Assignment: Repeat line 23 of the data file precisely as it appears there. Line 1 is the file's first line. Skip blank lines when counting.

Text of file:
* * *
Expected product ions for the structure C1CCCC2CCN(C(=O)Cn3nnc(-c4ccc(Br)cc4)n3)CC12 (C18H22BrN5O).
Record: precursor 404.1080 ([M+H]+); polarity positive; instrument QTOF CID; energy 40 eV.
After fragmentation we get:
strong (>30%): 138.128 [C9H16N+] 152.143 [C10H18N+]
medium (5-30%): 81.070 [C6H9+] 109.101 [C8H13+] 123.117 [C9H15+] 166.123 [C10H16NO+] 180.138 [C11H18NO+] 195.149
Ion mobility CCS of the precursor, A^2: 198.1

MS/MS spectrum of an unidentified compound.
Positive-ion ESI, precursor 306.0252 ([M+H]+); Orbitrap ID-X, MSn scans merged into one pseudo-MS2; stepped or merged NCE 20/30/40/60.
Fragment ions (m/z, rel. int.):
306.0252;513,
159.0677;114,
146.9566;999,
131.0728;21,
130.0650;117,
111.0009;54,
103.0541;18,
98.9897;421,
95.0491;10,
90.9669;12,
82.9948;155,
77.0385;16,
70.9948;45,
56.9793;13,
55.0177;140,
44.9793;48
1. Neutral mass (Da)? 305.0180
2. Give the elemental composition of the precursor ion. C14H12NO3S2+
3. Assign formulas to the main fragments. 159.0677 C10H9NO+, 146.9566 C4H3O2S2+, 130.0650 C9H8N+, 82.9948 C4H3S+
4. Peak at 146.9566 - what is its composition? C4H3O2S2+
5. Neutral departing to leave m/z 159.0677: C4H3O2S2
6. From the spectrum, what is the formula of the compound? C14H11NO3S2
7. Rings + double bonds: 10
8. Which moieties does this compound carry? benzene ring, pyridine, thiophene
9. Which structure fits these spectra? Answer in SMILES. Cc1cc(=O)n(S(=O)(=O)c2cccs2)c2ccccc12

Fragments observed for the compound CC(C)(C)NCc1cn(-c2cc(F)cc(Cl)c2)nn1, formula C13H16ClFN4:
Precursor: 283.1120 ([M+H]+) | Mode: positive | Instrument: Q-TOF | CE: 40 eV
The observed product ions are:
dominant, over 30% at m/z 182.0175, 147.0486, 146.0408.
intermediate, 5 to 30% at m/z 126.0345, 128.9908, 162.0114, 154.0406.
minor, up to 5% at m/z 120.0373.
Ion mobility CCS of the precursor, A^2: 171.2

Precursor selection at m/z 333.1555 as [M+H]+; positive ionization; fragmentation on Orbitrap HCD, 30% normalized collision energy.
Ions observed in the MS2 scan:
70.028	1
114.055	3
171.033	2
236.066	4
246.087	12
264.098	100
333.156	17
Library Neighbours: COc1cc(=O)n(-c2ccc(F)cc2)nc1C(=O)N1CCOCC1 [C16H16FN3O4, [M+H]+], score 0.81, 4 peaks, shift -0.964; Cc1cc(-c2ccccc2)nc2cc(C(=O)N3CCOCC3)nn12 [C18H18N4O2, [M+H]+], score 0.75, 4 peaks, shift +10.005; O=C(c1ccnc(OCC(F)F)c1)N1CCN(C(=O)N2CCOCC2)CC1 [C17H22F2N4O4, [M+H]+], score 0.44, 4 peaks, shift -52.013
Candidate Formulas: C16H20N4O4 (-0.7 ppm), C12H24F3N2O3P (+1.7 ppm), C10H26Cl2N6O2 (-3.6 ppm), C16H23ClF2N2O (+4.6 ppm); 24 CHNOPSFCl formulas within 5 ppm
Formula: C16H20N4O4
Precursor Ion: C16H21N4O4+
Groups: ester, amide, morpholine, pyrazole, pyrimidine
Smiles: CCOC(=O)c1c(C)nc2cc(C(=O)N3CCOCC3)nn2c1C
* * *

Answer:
56.9793;13,